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Testing Pairs of Sentences for Equivalence Write the sentences side by side with a slash between them. Determine the number of rows for number of sentence letters in both sentences. Identify the main connectives and the columns underneath them. Assign truth values according to pattern, duplicating columns under same sentence letters for both sentences. Compute. ~ ( P Q ) / ~ P ~ Q T T F F T T F F T T F F T T F F T T T F F F F T F F T T T F F T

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Testing Pairs of Sentences for Equivalence Write the sentences side by side with a slash between them. Determine the number of rows for number of sentence letters in both sentences. Identify the main connectives and the columns underneath them. Assign truth values according to pattern, duplicating columns under same sentence letters for both sentences. Compute. ~ ( P Q ) / ~ P ~ Q T T F F T T F F T T F F T T F F T T T F F F F T F F T T T F F T F F F T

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Testing Pairs of Sentences for Equivalence Write the sentences side by side with a slash between them. Determine the number of rows for number of sentence letters in both sentences. Identify the main connectives and the columns underneath them. Assign truth values according to pattern, duplicating columns under same sentence letters for both sentences. Compute. Now read down the main columns row by row to determine whether the sentences are equivalent, contradictory or neither. ~ ( P Q ) / ~ P ~ Q T T F F T T F F T T F F T T F F T T T F F F F T F F T T T F F T F F F T The truth table is complete and were ready to read it to see what it tells us.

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Testing Pairs of Sentences for Equivalence We compare the truth values in the main columns row by row to see whether theyre same or opposite We determine whether the sentences are equivalent, contradictory or neither as follows: –Equivalent: same in every row –Contradictory: opposite in every row –Neither: neither equivalent nor contradictory ~ ( P Q ) / ~ P ~ Q T T F F T T F F T T F F T T F F T T T F F F F T F F T T T F F T F F F T Equivalent, contradictory or neither? Equivalent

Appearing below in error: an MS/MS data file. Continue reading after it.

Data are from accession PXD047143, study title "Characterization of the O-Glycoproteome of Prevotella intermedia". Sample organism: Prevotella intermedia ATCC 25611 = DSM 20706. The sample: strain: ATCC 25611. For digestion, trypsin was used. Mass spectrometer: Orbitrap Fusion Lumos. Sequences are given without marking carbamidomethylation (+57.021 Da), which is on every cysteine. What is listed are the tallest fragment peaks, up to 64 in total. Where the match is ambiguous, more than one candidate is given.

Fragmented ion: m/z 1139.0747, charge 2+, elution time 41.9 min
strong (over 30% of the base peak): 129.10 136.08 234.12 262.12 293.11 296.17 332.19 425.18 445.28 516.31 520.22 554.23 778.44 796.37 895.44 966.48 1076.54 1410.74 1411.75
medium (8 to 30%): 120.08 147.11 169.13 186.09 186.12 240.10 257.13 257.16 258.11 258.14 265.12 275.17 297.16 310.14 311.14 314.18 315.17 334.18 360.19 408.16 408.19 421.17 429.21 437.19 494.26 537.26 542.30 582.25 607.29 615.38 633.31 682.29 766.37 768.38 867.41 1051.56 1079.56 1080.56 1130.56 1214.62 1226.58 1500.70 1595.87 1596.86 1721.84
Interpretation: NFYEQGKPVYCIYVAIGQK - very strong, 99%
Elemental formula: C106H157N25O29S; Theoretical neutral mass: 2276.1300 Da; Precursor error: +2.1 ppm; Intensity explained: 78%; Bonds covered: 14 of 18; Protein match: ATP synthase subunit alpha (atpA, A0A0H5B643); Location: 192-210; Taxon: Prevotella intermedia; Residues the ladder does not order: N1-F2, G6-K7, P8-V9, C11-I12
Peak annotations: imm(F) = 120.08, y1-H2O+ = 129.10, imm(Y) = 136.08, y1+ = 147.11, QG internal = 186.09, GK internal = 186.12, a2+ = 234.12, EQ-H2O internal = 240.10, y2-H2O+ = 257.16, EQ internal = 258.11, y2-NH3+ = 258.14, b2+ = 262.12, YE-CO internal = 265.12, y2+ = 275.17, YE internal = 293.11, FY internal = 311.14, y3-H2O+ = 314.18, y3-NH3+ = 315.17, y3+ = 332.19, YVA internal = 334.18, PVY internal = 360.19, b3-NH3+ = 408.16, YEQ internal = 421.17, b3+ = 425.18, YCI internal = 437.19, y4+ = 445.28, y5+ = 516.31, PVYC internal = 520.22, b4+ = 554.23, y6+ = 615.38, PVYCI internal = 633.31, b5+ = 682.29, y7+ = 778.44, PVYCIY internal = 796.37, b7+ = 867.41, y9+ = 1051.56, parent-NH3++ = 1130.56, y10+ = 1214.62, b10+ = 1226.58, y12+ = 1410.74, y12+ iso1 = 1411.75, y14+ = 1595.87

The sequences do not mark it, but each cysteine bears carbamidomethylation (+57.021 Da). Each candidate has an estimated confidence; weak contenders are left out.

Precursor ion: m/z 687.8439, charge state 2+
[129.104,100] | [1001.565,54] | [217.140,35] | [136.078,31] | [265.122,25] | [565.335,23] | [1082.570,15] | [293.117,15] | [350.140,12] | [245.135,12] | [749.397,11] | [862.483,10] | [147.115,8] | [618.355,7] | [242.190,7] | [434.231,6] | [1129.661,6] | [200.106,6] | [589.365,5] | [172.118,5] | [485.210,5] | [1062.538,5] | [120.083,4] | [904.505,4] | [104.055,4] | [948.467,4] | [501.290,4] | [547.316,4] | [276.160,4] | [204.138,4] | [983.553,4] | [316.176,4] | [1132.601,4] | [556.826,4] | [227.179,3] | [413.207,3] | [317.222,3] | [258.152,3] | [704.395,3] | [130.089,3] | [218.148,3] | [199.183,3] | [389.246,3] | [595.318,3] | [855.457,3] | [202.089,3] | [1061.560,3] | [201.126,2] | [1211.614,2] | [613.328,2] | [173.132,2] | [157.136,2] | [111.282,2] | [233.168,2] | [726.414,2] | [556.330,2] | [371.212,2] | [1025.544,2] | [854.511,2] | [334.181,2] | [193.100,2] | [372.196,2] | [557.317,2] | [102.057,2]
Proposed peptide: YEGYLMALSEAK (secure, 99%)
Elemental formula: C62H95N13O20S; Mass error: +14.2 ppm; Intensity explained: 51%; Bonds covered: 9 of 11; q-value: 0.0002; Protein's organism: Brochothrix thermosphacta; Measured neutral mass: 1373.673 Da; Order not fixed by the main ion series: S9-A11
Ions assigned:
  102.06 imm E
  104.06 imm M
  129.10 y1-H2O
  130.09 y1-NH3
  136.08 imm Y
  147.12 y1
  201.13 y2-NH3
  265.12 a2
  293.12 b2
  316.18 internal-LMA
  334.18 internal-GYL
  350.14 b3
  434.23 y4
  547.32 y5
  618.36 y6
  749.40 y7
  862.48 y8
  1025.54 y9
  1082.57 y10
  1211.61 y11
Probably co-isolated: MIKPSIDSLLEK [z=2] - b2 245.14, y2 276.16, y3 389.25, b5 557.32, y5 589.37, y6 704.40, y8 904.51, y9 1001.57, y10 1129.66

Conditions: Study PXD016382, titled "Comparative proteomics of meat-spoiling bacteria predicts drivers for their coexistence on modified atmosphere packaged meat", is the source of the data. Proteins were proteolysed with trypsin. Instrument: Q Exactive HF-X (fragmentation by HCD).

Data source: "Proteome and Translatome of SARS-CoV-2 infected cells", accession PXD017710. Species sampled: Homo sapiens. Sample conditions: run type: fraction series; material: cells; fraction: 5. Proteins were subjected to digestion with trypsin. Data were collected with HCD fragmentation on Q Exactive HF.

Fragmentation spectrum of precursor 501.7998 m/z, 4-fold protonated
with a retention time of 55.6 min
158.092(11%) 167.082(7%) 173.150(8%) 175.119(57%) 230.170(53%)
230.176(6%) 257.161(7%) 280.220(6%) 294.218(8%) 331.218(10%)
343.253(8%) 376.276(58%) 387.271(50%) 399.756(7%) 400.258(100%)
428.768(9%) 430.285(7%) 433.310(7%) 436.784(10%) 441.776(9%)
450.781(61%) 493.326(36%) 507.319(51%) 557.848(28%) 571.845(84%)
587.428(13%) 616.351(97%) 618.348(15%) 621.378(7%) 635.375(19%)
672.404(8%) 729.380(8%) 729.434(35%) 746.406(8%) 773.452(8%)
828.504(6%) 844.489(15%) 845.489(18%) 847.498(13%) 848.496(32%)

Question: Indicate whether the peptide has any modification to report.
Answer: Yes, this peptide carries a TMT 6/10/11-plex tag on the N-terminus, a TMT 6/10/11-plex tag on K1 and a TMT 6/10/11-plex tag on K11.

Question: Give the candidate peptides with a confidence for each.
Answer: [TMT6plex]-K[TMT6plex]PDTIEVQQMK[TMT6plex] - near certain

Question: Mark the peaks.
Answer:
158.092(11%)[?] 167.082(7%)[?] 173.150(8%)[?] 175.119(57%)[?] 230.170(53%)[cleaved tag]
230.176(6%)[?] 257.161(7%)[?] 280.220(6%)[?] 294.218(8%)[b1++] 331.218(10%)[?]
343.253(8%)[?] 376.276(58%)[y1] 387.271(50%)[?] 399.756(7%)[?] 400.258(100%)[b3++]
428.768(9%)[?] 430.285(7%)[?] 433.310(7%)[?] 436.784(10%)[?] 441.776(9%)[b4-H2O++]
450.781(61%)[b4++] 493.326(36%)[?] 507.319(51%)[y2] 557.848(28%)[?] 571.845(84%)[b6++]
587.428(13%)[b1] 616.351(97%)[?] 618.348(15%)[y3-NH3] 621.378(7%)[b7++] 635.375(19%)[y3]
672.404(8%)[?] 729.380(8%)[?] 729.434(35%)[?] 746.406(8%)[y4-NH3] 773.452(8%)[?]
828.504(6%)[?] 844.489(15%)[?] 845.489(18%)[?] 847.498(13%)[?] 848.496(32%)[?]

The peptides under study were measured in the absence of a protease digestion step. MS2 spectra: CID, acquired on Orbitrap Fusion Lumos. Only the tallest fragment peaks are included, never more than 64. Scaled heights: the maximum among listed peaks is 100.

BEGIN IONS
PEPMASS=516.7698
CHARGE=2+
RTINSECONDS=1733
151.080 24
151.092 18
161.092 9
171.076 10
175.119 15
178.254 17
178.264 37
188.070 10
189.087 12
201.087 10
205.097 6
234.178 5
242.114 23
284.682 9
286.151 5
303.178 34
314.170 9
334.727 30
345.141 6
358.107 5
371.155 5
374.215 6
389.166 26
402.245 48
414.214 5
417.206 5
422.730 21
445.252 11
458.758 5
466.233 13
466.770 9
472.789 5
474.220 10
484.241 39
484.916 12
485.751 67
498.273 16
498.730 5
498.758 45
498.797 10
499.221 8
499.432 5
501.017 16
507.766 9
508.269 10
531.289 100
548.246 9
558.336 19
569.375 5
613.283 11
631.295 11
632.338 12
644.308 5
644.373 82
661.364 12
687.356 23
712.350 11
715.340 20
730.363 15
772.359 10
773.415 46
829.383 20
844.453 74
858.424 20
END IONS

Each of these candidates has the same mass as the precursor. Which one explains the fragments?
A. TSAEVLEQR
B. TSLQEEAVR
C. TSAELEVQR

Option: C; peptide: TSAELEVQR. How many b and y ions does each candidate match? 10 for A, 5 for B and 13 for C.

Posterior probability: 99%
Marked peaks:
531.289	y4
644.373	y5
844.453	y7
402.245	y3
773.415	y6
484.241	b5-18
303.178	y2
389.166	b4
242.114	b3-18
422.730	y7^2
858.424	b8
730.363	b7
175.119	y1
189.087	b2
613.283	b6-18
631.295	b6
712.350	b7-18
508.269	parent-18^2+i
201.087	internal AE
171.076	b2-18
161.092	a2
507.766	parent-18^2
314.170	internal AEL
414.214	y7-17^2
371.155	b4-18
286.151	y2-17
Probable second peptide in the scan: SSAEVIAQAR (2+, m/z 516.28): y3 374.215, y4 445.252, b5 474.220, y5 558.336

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Consistent –They can all be true together –There is some truth value assignment that makes all of the sentences true Inconsistent –Not consistent: they cant all be true together –There is no truth value assignment that makes all of the sentences true Consistent –They can all be true together –There is some truth value assignment that makes all of the sentences true Inconsistent –Not consistent: they cant all be true together –There is no truth value assignment that makes all of the sentences true Sets of Sentences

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Testing Sets of Sentences for Consistency Any one of them could win…but they cant all win.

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Testing Sets of Sentences for Consistency Do the truth table for the sentences in the usual way We want to see whether theres a truth value assignment that makes all the sentences true If there is, the set of sentences is consistent. If there isnt, the set of sentences is inconsistent. P Q / ~ P Q / Q T T F F F T F T T T F F T T F F F T T F F T T F F T F F T T T F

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Testing Sets of Sentences for Consistency We read across the main columns row by row Each row represents a truth value assignment If theres a row in which all main columns have T the set of sentences is consistent. If theres no row in which all main columns have T the set of sentences is inconsistent. P Q / ~ P Q / Q T T F F F T F T T T F F T T F F F T T F F T T F F T F F T T T F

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Testing Sets of Sentences for Consistency P Q / ~ P Q / Q T T F F F T F T T T F F T T F F F T T F F T T F F T F F T T T F Consistent or inconsistent? Consistent This row shows consistency This row doesnt show anything! We talk about sets of sentences being consistent or inconsistent. We dont talk about rows of a truth table being consistent or inconsistent--that makes no sense!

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Testing Sets of Sentences for Consistency P Q / P ~ Q / Q T T F F F T F T T T F F T T F F T T T F F T T F F F F F T T T F Consistent or inconsistent? Inconsistent Suppose things were a little different… Now theres no row where all main columns get T so this set of sentences is inconsistent!